Get deeper, Ian. There is much to discover.
I love it when you talk like that!
Ian, where you've got a few folks aerated is in your generalisation of classical music as soothing. The better you get to know it, the more you'll find that's anything but soothing. It's rather like the old misconception that Mozart is all frilly bits and gaiety. These days most people accept that his works contain some of the most harrowing, emotional passages in all music.
It's partly a matter of context. Rock generally starts loud and intense and gets more so. In classical music a change of key can signify as much as 110 decibels of angst and amplification in rock. For most of us who came from rock to classical it was a case of training your ear to classical music's nuances. And read some of the great analytical texts on works and composers. You'll be amazed at what's going on under the surface.
I think, perhaps, that maybe what Ian was trying to say is more along the lines of "Muzak and a lot of pop music can be very [fill in the blank] jarring/irritating/drive you crazy, etc." versus that he only wants to listen "calming-type" pieces of music? :-) And pieces like the "1812 Overture" and the "William Tell Overture" aren't exactly the quietest pieces of music and I wouldn't particularly describe as calming; however, depending upon my mood, they could be good stress relievers or something to put me in a good mood? Perhaps a different way of saying what you did is that it puts you in a good mood at the end of a long day?
Anyway, Ian, from the list of the pieces of music and composers that you mentioned, I commend you on your explorations!
At the end of the day, silence is the best answer. But are we already there?
I wish you were.
I wish we were there.
But...there might be no end of the day...
For you, there is.
Don't be so certain, unless there is for you as well (or maybe for all of us).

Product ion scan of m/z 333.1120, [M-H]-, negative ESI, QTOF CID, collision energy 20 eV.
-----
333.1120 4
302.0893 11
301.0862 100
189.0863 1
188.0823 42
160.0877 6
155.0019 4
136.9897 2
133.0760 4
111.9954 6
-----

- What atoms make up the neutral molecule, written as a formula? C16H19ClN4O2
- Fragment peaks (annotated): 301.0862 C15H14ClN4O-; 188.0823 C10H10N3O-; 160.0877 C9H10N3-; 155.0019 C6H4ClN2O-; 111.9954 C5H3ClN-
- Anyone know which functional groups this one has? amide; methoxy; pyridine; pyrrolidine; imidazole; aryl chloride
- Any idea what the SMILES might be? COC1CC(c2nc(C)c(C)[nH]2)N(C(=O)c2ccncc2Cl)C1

Just to upset some people further I will throw in a googly. I find most Classical Music more spiritually uplifting than most of todays pop music.
A painter paints pictures on canvas. But musicians paint their pictures on silence. ~Leopold Stokowski.
Music washes away from the soul the dust of everyday life. ~Berthold Auerbach.
Music is the poetry of the air. ~Richter.
LOL...Good for you! And whatever works for you... :-)
I agree that classical music can elevate the spirits, including a sense of the numinous. it can do this in a whole range of ways annd a huge range of composers can do this.
Hi Petra. I think I know you elsewhere!
I'm fully with you, Ian. Actually, I find Classical Music more spiritually uplifting than any song of pop music.
There has been a huge discussion on this matter on different threads recently. I hope we won't ignite another one. It ends up always on sour exchanges and bitter personal attacks.
Yes Ian, agreed. And welcome to the forum!
And yes, I agree with you on both accounts! ;-)
Some classical music is more spiritually uplifting than others wouldn't you say?
Perhaps posters would tell us what they find particularly spiritually uplifting.
Since I am listening to Bruckner a lot recently and have a number of other CDs on the way I can state, without equivocation, that I find that he always lifts the spirits.
Having said that I do like Bruckner performed in certain ways.
Ditto on both counts.
Even the poveri Alessandro and Domenico Scarlatti with their meagre compositions can uplift the spirits and inspire the music lover to indulge further in the wealth of Classical Music.
So can do the modest Galupi, the laborious Pleyels (father and son) or the almost unknown Czerny. And so many more, from 14th century and onwards.